The Rot Doctor


Subject: Product Recommendation (exterior varnish)
Date: Fri, 16 May 2003

We are using a mahogany siding on the exterior of a house and would like to use a marine coating on it. Do you have any suggestions on a product. We would prefer a clear semi-gloss finish the requires little maintenance. When the coating has to be reapplied it would be ideal if minimal scraping was required.


Your only real choice here would be our CPES (Clear Penetrating Epoxy Sealer) which is then top-coated with a marine-grade varnish. The CPES will greatly aid in the bonding of the varnish to the wood, and the varnish will have the UV inhibitors in it to protect the epoxy and the wood itself from deterioration/discoloration. At least 3 coats of the varnish would be required, and even more if the wood is in a sun-exposed area. There are no other clear finishes that have significant amounts of the UV chemistry, and it's the UV additives that are essential to protect wood.

The CPES will also protect the wood at its base level, and if the first coat of uncut varnish is applied as soon as the CPES treated surface becomes "tacky", or shortly thereafter (within 12 hours of the CPES coating), the curing epoxy bonds the first coat of varnish into the epoxy. This will help prevent future blistering/peeling. CPES coverage on good would is about 250 sq. ft per gallon, so it is not a major expense considering the benefits.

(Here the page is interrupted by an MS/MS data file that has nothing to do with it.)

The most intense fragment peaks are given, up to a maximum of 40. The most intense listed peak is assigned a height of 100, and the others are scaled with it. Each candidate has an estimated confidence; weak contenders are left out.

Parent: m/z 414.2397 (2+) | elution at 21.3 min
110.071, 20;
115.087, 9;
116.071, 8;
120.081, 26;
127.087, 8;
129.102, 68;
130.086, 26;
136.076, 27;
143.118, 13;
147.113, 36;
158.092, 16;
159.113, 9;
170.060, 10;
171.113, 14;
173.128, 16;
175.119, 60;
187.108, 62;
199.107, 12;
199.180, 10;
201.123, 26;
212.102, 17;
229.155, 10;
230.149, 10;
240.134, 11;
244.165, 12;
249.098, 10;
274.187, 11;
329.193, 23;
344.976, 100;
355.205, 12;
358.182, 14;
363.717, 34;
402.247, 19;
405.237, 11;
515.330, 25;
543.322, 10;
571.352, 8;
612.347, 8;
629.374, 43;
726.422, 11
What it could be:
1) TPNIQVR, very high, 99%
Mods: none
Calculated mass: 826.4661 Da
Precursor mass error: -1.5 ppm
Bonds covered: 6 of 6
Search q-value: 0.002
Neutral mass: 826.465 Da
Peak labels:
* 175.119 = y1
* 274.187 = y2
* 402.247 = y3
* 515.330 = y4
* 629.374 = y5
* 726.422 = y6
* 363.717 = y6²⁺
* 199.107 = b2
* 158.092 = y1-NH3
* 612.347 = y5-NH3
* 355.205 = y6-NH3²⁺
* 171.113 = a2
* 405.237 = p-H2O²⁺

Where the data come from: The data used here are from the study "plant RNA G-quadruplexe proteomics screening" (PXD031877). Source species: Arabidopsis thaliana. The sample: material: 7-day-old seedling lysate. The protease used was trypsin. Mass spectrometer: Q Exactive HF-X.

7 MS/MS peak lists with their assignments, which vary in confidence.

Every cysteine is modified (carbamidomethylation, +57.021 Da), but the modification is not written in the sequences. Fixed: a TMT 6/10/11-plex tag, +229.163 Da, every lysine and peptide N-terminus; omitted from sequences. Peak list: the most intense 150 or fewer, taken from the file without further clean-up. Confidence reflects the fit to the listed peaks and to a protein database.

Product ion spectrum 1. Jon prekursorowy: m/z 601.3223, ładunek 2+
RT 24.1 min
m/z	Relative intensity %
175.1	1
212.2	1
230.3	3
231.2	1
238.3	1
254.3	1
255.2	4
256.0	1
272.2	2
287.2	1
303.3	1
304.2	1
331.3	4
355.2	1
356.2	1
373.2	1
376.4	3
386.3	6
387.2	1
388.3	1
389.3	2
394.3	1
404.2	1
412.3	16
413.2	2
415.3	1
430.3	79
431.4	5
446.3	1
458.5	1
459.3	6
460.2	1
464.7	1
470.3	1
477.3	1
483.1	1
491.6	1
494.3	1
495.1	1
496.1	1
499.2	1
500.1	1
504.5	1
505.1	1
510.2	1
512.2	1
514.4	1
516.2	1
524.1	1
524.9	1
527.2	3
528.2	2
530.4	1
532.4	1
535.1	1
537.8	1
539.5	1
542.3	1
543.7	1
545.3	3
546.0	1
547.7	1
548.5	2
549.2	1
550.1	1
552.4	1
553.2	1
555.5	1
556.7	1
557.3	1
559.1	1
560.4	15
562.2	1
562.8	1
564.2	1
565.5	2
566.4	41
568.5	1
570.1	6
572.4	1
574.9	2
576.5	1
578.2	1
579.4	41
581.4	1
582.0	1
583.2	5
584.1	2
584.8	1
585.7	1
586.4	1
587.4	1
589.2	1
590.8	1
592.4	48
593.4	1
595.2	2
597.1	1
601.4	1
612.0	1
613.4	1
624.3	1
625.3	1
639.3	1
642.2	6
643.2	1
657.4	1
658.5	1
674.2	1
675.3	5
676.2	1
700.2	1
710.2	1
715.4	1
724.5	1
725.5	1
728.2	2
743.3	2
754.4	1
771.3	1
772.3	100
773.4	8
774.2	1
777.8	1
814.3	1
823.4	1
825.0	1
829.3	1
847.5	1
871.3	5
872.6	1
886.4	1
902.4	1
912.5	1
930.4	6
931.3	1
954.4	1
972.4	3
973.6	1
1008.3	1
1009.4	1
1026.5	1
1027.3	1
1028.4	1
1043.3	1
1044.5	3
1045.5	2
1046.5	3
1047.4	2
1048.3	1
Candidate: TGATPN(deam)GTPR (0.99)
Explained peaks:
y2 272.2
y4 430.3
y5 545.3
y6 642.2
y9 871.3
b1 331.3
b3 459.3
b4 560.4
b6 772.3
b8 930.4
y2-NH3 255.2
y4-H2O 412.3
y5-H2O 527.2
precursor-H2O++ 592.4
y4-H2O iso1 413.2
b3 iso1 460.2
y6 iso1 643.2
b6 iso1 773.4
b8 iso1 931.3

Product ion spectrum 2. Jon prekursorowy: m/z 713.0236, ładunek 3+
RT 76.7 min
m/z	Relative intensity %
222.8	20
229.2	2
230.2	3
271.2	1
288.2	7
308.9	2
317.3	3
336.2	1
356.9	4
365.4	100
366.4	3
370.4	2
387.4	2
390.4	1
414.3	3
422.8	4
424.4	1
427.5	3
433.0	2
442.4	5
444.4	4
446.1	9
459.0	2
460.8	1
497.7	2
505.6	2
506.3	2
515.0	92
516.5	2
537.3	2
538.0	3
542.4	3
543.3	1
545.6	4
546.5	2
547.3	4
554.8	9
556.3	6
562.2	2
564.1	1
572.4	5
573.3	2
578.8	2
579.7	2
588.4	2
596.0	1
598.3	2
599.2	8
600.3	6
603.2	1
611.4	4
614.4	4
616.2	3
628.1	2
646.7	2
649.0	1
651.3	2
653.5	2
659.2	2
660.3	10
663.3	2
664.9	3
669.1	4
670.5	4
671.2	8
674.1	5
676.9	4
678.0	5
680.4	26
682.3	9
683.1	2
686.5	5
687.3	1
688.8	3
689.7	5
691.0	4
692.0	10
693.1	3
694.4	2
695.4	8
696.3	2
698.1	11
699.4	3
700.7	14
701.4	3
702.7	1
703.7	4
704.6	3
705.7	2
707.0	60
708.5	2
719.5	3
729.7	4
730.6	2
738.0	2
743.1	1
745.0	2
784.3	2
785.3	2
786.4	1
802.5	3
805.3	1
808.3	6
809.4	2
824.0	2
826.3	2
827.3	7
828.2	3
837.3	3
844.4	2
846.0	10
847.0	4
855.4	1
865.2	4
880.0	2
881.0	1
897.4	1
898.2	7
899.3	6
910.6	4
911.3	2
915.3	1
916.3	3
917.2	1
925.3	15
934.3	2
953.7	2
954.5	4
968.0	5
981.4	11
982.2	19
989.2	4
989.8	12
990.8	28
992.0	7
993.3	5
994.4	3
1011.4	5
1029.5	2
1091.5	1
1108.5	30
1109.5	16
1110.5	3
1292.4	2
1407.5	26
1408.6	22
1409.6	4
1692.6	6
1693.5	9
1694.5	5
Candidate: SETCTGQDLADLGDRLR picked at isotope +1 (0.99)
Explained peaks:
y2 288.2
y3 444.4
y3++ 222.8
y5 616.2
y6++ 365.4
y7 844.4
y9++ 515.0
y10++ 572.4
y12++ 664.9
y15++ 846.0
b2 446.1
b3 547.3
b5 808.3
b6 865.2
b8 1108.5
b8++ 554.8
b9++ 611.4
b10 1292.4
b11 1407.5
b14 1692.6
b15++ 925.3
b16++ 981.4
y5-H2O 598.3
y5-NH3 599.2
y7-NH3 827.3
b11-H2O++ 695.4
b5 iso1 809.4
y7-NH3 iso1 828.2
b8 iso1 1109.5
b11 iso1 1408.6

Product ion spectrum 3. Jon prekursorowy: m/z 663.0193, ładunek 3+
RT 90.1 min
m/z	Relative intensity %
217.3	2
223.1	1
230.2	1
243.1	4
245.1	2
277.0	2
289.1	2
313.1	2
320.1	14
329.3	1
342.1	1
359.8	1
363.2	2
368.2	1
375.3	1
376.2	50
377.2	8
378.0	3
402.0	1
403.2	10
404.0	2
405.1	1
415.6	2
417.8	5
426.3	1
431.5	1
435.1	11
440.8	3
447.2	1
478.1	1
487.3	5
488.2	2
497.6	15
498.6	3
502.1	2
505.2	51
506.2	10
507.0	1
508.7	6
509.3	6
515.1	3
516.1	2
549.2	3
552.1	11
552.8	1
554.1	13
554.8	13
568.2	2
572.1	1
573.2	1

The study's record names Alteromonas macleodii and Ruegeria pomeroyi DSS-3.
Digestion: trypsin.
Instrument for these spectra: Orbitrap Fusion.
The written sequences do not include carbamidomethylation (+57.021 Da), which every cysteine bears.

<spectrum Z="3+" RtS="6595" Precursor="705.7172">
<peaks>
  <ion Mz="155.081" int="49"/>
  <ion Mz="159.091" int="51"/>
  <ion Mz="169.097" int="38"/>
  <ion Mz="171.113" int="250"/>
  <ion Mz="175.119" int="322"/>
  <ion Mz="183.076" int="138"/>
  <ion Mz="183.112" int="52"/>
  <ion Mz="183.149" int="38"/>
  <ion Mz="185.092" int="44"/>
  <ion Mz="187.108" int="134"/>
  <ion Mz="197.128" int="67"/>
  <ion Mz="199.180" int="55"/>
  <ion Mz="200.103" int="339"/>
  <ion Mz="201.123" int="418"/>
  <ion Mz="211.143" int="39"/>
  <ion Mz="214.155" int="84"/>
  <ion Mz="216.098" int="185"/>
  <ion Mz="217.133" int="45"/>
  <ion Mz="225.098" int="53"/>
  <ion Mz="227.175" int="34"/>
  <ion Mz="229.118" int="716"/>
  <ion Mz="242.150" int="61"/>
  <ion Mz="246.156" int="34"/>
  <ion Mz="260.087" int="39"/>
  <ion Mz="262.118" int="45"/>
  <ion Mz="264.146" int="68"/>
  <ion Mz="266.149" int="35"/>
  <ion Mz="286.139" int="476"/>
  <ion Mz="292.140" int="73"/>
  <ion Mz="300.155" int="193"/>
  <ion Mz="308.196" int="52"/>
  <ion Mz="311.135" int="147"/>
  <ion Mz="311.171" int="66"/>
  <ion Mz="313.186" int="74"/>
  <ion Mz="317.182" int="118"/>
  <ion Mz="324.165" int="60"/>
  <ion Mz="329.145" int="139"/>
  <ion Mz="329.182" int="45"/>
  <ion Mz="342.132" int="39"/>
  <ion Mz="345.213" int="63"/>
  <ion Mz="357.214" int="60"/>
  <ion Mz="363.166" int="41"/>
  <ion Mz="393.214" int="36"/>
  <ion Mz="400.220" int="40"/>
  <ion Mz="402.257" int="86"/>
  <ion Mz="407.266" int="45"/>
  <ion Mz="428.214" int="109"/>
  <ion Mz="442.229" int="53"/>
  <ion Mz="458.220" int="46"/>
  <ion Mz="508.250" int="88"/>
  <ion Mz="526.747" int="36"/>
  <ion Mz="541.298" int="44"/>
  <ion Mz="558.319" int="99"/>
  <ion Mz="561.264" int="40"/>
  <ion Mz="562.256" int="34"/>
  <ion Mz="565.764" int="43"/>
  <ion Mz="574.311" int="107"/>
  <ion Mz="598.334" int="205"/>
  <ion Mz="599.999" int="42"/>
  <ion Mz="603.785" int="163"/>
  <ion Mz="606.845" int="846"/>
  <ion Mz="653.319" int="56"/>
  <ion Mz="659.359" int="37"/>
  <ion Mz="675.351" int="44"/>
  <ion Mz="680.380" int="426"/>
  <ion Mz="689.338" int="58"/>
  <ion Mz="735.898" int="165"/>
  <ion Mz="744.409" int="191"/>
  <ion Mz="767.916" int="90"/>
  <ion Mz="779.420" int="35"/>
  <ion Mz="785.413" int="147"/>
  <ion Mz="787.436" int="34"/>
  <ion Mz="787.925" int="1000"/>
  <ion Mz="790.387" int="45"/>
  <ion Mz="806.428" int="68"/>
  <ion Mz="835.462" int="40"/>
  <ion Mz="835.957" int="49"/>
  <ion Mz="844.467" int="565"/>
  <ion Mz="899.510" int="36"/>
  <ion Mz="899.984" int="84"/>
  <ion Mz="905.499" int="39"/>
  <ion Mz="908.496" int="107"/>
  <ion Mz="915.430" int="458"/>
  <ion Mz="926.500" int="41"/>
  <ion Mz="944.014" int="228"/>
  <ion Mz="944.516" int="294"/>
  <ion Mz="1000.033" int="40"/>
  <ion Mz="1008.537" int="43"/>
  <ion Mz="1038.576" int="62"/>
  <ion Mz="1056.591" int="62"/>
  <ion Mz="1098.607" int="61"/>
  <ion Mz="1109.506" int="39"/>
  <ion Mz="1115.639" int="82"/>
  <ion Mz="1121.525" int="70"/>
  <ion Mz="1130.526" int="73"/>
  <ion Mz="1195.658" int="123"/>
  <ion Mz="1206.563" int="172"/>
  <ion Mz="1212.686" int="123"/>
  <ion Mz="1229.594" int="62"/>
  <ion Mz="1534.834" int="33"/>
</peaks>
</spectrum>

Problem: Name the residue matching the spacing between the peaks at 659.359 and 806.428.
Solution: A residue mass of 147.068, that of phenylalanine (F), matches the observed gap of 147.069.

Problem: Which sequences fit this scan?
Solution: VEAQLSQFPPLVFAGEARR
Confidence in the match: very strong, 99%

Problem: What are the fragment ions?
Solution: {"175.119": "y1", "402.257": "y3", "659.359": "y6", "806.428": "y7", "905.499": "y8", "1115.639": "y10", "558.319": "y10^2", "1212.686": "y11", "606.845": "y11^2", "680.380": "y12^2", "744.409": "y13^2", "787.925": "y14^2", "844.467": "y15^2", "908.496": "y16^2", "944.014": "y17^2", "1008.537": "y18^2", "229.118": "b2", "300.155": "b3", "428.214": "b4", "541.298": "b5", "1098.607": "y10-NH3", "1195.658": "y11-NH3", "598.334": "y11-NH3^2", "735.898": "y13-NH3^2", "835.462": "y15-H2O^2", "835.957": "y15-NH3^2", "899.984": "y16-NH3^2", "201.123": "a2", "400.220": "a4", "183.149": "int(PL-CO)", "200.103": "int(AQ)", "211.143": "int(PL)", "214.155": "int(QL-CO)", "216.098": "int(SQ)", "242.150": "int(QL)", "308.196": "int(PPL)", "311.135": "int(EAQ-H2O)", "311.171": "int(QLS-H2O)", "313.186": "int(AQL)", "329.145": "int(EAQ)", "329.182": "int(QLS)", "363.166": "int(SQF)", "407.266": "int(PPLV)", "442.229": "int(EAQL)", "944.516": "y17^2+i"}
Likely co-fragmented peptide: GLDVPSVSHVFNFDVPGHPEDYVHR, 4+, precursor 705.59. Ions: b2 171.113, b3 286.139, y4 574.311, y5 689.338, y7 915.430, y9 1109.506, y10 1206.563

As a longtime boat owner and varnisher, I can tell you that the wood looks beautiful finished in this manner, but it has the downside of maintenance. The more coats of varnish that are applied, the easier subsequent maintenance will be. The reason for this is that re-varnishing for protection and appearance (which you will have to do periodically, the timing depending on the exposure of the surface to sunlight) requires light sanding of the surface. When this is done there should be enough varnish on the wood so that the sanding DOES NOT reach the bare wood level. I won't go into the details of why this is not desirable, but take my word that it eventually degrades the appearance to the point where the whole surface has to be taken down to bare wood and the complete refinishing process re-done.

Any premium varnish purchased in a boat store will work fine. There are two basic types, petroleum-based and polyurethane-based. Either will work. The polyurethane varnishes are a little harder and "brighter", and a little more expensive as well. Either type will work well with the CPES prime coating.

Hope this is some help, and feel free to come back if you have additional questions.